In the second message, we talked about being filled with the Holy Spirit. We noted that it is possible to seal off areas of your life from His presence. We welcome Him into the living room and dining room. They are all spruced up for His presence. However, we seal off other more intimate rooms of our lives, not allowing Him free rein. The result is that we do not know Him in His fullness. His fullness comes from a complete surrender of life. The greatest tragedy of eternity is that of a “lost soul.” The next greatest tragedy is that of a “lost life.” You can be a Christian, born again by the power of Jesus Christ. Yet you can waste your life, never realizing the spiritual potential that is yours.

After church last Sunday, four women from the same covenant group came up to me at the door of the church. They were quite puzzled. One of them said, “I thought that everyone had the Holy Spirit in their life if they were a Christian. That’s why, whenever I have the need, I claim the power of the Holy Spirit in prayer. Is there anything wrong with that?”

No, there is absolutely nothing wrong with what she said. The Holy Spirit is in the life of everyone who has repented of sin and put their trust in Jesus Christ alone for salvation. The point is, though, that not all of us have the fullness of the Holy Spirit in our lives. Certainly every one of us is entitled to pray, empowered by the Holy Spirit. I’m talking about something more, that surrendering not only of our sins, but ourselves to Jesus Christ, throwing wide open every door to every room and every closet in our lives.

It is possible to surrender your life totally to the will of God. You can say “No!” to the self-life. This does not mean that you will be free from struggle. You will still have it. However, you will not purposely seal off areas of your life from the control of the Holy Spirit.

Once you have discovered the indwelling and the infilling of His Spirit, you will yearn to know His continuing fullness.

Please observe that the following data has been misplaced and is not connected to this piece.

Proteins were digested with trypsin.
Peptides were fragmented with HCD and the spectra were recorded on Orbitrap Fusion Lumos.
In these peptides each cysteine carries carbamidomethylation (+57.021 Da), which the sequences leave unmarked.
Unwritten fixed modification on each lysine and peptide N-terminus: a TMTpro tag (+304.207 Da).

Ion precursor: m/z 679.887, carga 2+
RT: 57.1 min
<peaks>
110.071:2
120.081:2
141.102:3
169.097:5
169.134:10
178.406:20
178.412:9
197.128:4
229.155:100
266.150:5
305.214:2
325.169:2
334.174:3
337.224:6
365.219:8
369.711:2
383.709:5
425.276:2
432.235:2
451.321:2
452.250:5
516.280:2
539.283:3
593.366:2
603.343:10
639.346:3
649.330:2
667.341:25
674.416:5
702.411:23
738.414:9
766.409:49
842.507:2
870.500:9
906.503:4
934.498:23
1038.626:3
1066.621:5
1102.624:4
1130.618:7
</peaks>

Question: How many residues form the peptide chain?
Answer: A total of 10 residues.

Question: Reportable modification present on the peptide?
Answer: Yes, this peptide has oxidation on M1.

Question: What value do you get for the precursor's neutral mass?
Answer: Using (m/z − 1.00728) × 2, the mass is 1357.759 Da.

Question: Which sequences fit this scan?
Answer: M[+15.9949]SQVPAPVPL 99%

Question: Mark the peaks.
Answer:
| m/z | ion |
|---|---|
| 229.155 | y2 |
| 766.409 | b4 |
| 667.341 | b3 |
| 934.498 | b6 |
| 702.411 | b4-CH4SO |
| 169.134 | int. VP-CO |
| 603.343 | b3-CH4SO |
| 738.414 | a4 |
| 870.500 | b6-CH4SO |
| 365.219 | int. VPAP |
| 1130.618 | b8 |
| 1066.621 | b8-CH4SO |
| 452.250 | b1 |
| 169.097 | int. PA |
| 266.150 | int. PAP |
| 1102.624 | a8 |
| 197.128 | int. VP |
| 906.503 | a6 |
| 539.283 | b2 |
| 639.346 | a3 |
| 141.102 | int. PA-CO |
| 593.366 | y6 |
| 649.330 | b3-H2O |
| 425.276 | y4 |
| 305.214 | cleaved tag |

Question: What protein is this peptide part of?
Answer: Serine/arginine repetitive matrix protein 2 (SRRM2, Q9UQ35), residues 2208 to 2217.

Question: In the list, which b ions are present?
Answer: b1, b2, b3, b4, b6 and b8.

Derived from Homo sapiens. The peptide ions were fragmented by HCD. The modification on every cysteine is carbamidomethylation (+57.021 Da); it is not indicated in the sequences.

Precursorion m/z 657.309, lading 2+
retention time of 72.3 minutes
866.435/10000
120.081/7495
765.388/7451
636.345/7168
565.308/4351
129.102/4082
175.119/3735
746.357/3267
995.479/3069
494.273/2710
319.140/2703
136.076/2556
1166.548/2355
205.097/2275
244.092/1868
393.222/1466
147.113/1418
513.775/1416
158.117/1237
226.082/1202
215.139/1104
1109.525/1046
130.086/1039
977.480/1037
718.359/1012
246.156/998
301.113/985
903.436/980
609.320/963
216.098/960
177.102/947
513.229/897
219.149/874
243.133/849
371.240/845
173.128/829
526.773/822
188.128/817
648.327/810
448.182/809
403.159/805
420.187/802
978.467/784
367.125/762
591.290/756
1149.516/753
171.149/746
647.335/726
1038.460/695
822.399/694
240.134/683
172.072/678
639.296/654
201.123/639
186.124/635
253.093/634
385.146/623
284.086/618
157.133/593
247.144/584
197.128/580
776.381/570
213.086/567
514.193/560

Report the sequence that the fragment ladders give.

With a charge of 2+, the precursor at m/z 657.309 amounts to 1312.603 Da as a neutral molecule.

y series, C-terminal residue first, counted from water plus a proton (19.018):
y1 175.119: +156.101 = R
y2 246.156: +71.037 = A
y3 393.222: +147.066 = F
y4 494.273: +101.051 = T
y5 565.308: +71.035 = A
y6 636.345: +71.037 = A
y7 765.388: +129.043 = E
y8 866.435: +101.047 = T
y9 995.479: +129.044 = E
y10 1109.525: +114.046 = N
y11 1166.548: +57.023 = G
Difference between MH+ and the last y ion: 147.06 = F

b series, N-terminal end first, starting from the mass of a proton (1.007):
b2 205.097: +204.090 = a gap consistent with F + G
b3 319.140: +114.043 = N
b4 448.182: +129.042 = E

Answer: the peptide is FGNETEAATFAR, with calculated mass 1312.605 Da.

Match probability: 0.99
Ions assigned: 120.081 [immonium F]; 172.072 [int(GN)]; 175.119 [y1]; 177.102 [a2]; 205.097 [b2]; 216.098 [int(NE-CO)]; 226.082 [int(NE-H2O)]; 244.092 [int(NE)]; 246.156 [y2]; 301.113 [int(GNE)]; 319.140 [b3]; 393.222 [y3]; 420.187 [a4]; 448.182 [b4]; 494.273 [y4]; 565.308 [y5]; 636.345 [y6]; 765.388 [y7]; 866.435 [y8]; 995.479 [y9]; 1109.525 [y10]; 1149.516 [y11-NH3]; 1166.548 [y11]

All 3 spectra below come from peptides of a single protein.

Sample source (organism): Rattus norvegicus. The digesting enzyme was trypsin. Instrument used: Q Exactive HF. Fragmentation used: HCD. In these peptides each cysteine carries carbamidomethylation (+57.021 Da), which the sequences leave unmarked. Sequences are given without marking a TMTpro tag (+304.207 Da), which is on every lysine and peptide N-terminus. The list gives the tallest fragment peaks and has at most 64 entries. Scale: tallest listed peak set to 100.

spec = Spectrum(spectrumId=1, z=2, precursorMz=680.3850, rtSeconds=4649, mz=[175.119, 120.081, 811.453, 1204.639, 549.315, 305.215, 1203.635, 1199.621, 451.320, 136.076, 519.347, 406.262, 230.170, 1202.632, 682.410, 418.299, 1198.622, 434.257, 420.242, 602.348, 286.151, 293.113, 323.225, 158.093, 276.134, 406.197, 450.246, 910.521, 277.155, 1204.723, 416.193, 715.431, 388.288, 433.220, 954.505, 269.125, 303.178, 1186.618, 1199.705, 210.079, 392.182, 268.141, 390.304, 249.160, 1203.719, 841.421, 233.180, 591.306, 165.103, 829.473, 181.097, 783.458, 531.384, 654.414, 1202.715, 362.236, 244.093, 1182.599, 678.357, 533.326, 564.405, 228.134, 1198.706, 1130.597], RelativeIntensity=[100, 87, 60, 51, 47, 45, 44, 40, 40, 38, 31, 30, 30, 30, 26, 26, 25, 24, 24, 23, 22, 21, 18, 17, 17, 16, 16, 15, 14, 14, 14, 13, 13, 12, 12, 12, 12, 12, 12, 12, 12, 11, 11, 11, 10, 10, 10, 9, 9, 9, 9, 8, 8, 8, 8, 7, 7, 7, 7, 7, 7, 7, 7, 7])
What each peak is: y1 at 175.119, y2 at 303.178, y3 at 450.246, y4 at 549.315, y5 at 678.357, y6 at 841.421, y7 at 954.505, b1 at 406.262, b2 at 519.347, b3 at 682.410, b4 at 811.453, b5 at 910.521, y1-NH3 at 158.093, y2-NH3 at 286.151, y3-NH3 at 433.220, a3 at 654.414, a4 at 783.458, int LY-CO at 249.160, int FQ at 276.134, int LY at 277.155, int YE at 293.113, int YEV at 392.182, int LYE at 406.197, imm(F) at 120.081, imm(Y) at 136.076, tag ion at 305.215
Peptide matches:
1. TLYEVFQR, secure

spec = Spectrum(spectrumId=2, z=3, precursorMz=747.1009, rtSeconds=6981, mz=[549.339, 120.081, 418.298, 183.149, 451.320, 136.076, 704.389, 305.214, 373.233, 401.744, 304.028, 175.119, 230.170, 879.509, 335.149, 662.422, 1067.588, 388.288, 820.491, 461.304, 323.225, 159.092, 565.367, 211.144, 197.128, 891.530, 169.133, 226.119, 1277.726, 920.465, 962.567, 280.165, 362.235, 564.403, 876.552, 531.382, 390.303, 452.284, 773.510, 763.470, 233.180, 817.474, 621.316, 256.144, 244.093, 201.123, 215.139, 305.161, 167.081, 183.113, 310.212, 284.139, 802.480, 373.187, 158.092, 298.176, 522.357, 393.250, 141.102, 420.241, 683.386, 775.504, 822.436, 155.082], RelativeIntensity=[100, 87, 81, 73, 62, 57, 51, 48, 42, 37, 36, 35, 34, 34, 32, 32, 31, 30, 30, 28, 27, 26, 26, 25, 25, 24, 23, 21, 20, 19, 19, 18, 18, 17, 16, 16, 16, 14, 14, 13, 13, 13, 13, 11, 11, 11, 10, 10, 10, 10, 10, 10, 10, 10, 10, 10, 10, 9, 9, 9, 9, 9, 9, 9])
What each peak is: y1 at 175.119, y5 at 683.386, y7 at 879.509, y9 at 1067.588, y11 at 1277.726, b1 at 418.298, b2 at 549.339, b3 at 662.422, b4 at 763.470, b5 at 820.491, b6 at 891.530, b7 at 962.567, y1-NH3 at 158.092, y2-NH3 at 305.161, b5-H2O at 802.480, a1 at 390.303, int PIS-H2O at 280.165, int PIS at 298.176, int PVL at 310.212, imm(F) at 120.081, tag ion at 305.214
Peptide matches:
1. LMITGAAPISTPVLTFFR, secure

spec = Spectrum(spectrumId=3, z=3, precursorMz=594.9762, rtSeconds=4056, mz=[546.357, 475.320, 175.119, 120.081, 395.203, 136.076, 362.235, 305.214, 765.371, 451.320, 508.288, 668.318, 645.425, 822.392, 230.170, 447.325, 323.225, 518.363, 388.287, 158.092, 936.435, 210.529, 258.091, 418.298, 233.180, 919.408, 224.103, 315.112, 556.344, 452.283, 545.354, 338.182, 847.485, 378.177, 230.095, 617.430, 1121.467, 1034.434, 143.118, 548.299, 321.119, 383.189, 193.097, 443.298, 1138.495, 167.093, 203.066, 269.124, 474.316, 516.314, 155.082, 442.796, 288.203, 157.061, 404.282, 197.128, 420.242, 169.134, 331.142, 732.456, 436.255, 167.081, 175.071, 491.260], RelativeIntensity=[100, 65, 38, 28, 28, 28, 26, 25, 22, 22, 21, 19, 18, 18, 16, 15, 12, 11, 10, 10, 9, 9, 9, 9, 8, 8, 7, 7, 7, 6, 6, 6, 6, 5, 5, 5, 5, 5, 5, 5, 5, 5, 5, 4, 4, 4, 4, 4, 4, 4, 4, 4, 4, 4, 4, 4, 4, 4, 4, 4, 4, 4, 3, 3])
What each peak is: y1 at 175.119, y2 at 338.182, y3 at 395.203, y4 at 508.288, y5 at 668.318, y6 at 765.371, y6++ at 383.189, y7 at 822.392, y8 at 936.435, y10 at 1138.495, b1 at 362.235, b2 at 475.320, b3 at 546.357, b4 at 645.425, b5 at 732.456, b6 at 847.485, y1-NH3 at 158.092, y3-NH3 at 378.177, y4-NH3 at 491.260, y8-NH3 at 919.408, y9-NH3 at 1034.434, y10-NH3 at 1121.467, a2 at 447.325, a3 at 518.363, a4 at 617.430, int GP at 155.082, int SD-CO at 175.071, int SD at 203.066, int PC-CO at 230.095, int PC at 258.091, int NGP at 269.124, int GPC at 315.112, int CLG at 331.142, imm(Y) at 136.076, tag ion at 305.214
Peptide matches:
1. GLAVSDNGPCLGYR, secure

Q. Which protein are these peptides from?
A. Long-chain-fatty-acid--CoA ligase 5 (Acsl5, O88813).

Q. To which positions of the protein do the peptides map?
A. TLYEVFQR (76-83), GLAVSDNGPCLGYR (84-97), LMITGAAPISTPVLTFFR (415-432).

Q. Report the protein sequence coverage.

Perhaps you have discovered the fact of His indwelling and His fullness. For you, this deeper experience of His fullness has been a come-and-go affair. You sense His fullness at times, then it drifts away, and your life is left powerless. There is no permanence to this fullness.


Why do so many Christians fail to experience the continuing fullness of the Holy Spirit?

First, they don’t realize that the initial surrender of one’s life is only the beginning of an entire life of surrender.

Since the manifestation of fullness of the Holy Spirit comes to the person who surrenders himself fully to God, the continuing fullness comes to the person who continually surrenders to God. I know many a frustrated Christian who places his spiritual climax at the point of surrender or consecration of self. Surrender is only the threshold of living a life in the Spirit. It is not the climax.

You and I are familiar with the high-salaried contracts being paid to many professional athletes. When an athlete, whether the sport be basketball, football or baseball, signs a contract, they become noted as high-paid players. There is fanfare and publicity surrounding the signing of the contract. But you know what? That player didn’t receive all that money on the day he signed his contract. That’s the day he begins to receive it. Signing up was just the beginning. The mutual commitment of two contractual signees is only the beginning of something which will be worked out together over the seasons of future play. Kobe Bryant will continue to receive the benefits promised to him as he follows through on his part of the contract.